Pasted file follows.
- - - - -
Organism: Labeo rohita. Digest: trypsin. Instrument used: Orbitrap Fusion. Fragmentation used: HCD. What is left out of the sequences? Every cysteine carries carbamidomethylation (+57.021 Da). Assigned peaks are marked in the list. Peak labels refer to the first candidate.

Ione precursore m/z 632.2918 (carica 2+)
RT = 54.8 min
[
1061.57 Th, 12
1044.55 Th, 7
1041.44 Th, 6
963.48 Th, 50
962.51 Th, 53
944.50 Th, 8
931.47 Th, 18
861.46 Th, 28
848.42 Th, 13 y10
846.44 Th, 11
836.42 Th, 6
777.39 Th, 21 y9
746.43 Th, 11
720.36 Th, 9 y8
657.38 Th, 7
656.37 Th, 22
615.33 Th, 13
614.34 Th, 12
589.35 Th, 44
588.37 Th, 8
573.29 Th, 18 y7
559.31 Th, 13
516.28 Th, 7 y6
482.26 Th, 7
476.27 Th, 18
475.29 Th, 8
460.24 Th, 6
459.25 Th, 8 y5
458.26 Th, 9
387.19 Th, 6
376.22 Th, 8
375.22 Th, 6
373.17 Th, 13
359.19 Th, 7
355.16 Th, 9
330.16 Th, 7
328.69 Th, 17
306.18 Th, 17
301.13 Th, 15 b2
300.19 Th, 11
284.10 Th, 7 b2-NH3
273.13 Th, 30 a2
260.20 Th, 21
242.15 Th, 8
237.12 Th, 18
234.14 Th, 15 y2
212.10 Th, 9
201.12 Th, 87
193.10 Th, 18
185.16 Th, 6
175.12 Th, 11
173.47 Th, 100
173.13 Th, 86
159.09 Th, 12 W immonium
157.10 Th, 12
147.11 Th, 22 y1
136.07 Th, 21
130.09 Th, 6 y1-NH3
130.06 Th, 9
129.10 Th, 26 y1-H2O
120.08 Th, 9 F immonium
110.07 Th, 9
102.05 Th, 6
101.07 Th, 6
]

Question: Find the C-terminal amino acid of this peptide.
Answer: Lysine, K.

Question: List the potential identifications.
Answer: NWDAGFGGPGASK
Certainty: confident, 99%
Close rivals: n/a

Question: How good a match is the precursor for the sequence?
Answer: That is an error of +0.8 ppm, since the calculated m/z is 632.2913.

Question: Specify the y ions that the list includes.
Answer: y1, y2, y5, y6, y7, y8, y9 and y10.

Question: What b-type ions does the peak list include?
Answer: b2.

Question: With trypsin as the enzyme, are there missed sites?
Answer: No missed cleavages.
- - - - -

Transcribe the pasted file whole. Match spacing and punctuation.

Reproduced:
Organism: Labeo rohita. Digest: trypsin. Instrument used: Orbitrap Fusion. Fragmentation used: HCD. What is left out of the sequences? Every cysteine carries carbamidomethylation (+57.021 Da). Assigned peaks are marked in the list. Peak labels refer to the first candidate.

Ione precursore m/z 632.2918 (carica 2+)
RT = 54.8 min
[
1061.57 Th, 12
1044.55 Th, 7
1041.44 Th, 6
963.48 Th, 50
962.51 Th, 53
944.50 Th, 8
931.47 Th, 18
861.46 Th, 28
848.42 Th, 13 y10
846.44 Th, 11
836.42 Th, 6
777.39 Th, 21 y9
746.43 Th, 11
720.36 Th, 9 y8
657.38 Th, 7
656.37 Th, 22
615.33 Th, 13
614.34 Th, 12
589.35 Th, 44
588.37 Th, 8
573.29 Th, 18 y7
559.31 Th, 13
516.28 Th, 7 y6
482.26 Th, 7
476.27 Th, 18
475.29 Th, 8
460.24 Th, 6
459.25 Th, 8 y5
458.26 Th, 9
387.19 Th, 6
376.22 Th, 8
375.22 Th, 6
373.17 Th, 13
359.19 Th, 7
355.16 Th, 9
330.16 Th, 7
328.69 Th, 17
306.18 Th, 17
301.13 Th, 15 b2
300.19 Th, 11
284.10 Th, 7 b2-NH3
273.13 Th, 30 a2
260.20 Th, 21
242.15 Th, 8
237.12 Th, 18
234.14 Th, 15 y2
212.10 Th, 9
201.12 Th, 87
193.10 Th, 18
185.16 Th, 6
175.12 Th, 11
173.47 Th, 100
173.13 Th, 86
159.09 Th, 12 W immonium
157.10 Th, 12
147.11 Th, 22 y1
136.07 Th, 21
130.09 Th, 6 y1-NH3
130.06 Th, 9
129.10 Th, 26 y1-H2O
120.08 Th, 9 F immonium
110.07 Th, 9
102.05 Th, 6
101.07 Th, 6
]

Question: Find the C-terminal amino acid of this peptide.
Answer: Lysine, K.

Question: List the potential identifications.
Answer: NWDAGFGGPGASK
Certainty: confident, 99%
Close rivals: n/a

Question: How good a match is the precursor for the sequence?
Answer: That is an error of +0.8 ppm, since the calculated m/z is 632.2913.

Question: Specify the y ions that the list includes.
Answer: y1, y2, y5, y6, y7, y8, y9 and y10.

Question: What b-type ions does the peak list include?
Answer: b2.

Question: With trypsin as the enzyme, are there missed sites?
Answer: No missed cleavages.